Herbicide diversity keeps Roundup working
A U.S. agriculture scientist says using a diverse herbicide application strategy may hike production costs, but will reduce herbicide-resistant weeds.
A Purdue University study showed excess usage of glyphosate-resistant crops has led to weeds, such as marestail, that are also resistant to glyphosate, the herbicide used in Roundup. But, Purdue Professor of weed science Bill Johnson said changing management practices can result in nearly eliminating resistant marestail and its viable seeds in the soil.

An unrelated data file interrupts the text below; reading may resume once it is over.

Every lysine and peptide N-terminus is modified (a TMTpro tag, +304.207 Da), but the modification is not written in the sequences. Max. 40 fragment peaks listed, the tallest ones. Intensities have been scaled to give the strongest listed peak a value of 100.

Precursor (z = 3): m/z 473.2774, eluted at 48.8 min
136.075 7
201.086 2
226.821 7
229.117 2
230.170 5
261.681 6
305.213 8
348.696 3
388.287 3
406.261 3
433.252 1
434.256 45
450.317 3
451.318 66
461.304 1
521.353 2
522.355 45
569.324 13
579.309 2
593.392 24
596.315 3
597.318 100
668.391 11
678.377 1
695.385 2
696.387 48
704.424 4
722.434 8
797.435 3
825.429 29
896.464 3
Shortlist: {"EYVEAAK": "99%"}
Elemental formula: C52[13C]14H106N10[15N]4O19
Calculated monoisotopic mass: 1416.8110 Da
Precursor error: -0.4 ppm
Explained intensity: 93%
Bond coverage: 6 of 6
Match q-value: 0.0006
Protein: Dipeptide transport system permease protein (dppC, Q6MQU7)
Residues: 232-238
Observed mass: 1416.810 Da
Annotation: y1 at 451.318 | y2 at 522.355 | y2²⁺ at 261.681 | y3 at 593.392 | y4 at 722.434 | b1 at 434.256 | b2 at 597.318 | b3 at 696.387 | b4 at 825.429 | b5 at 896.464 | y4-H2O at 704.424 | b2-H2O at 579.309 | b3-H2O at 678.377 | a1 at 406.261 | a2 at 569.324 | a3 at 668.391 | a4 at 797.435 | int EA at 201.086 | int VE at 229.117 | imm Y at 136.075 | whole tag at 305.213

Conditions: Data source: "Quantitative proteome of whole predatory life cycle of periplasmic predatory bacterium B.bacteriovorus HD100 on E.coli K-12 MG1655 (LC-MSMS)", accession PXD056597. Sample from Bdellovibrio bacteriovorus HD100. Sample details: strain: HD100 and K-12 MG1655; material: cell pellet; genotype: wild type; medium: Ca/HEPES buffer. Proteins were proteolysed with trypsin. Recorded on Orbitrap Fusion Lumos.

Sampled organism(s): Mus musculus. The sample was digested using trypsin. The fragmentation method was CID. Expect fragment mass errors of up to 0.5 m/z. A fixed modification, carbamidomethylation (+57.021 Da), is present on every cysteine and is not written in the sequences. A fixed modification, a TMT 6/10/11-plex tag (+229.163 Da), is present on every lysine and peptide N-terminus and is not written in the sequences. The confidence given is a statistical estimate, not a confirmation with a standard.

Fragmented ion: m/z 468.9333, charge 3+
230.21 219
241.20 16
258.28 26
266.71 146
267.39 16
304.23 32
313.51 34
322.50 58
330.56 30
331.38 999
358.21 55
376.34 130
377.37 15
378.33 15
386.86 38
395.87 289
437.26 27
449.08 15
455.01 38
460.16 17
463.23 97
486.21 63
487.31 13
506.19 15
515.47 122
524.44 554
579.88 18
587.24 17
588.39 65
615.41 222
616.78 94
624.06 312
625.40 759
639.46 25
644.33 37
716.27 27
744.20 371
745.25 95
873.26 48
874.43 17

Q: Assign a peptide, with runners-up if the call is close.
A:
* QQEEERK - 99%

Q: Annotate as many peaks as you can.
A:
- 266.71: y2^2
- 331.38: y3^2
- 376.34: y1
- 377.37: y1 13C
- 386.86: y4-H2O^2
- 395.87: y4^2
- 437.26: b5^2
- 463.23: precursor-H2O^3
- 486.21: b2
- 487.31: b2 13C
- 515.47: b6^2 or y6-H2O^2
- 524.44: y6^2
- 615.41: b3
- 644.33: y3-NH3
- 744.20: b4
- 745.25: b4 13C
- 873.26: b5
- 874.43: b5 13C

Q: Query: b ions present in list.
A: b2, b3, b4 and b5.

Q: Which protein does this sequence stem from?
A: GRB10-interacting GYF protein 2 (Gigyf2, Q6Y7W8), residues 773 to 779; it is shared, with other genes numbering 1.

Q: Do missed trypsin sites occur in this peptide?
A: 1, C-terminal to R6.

Another herbicide application is expensive, and it means more trips across the field, Johnson said.
But we can reduce the population and density of resistant weeds, which increases the crop yield potential.
The results of the five-year study were published in the journal Weed Science.